How Do I Know When to Upgrade My Speakers or My Whole System?

It may be a fact of the human condition that over time we grow tired of things that seemed not merely all right, but downright wonderful when we bought them. Some items wear out like a favorite pair of shoes; others become too expensive to maintain, like a serviceable automobile.

For the serious audiophile, familiarity with an audio system does not breed contempt so much as the desire for something better. And that tends to happen regardless of initial price of the audio system.

So, what to look for in the quest for “better”? And that depends on where you perceive the deficiency to be. If you want more detail, a wider “sweet-spot,” more natural voices, deeper bass, wider dispersion or just better sound, the speakers will usually make the biggest change for the bucks invested.

On the other hand, if you just want “louder,” an amplifier change may be in order. If your current amplifier sounds harsh, hard or is fatiguing over time, particularly in the loudest passages, it is probably being overdriven and distorting.

There is the famous (or infamous) riff in the movie, “This Is Spinal Tap” about the amplifier that goes to “11.” When using a CD or DVD as a source, most home amplifiers get nowhere near there. Typically, home theater system amps distort at around a digital “0” setting or 1 o’clock on the pre-amp’s rotary knob. If you’re playing music or a movie at those levels and are frequently driving the amp into distortion, a bigger amp should solve the problem.

But, if you’ve got a distortion problem much below those settings, it’s time to look at a speaker upgrade. Likewise, if the problem continues or gets worse with a more powerful amplifier, the speaker is your likely culprit.

Of course, there’s another circumstance other than rising expectations and component failure that can provoke an upgrade – a technology leap requiring greater capability. HD audio, for instance, is targeted at audiophiles and engineered for the highest quality playback systems, while much of today’s musical offerings are designed for playback on an iPod-type device. In addition to a quiet listening area, HDA requires amps and speakers with extended dynamic range and improved resolution at all levels.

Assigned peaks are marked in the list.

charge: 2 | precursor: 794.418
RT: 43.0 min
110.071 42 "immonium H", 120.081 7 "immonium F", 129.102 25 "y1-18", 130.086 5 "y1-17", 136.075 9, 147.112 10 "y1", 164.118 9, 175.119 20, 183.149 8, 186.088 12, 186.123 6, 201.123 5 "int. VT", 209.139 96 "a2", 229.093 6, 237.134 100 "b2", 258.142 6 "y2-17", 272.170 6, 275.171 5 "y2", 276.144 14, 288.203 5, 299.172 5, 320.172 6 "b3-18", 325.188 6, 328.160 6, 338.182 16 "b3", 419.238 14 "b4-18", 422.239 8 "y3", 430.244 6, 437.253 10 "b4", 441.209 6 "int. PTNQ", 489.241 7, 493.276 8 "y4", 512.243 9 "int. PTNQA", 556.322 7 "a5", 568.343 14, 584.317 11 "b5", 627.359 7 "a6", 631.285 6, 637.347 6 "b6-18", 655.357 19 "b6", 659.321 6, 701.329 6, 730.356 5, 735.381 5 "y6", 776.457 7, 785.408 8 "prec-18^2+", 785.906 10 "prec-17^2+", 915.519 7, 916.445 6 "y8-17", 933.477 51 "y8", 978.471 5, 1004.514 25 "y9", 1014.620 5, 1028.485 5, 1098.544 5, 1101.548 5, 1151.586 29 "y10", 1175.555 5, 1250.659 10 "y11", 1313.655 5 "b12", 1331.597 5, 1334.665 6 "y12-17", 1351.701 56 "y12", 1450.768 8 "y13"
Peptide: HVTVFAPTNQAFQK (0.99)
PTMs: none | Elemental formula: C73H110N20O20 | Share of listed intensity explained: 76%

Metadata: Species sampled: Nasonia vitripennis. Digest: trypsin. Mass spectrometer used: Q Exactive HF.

And there seems to be a hunger for these kinds of products. Neil Young is not only a musical genius, but a business shrewdie as well. His Pono Music HD device raised a total of more than $6 million from more than 18,000 backers on Kickstarter.

Pono and HDA, like all technological advances in the world of creative art can be a mixed bag. High-quality recording and reproduction is no guarantee of great art; merely a more accurate representation of the music. Many years ago, a really good dentist told me, “A good dentist can do good dentistry with the back of a chair. It’s nice to have the latest and greatest, but the real skill is with the practitioner.”

That is why many of us still cherish our “old technology” recordings on LPs – mono and stereo – as well as a few treasured 78s that have not been transcribed to modern media. It’s the human factors, performance and engineering, that bring the pleasure, not the technology.

Enjoy & Good Listening!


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John Strohbeen Author

John Strohbeen was the President and Chief Engineer of Ohm Acoustics from 1978-2023.

John Strohbeen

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